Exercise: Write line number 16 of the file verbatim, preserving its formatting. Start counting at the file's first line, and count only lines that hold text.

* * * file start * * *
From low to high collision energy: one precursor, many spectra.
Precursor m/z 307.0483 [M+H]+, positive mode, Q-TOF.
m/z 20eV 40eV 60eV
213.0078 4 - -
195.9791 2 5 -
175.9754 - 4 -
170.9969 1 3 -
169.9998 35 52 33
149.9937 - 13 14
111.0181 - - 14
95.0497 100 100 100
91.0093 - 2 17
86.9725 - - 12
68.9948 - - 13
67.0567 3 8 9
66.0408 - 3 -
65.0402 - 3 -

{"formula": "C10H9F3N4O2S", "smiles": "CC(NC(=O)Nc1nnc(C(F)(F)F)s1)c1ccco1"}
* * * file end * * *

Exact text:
66.0408 - 3 -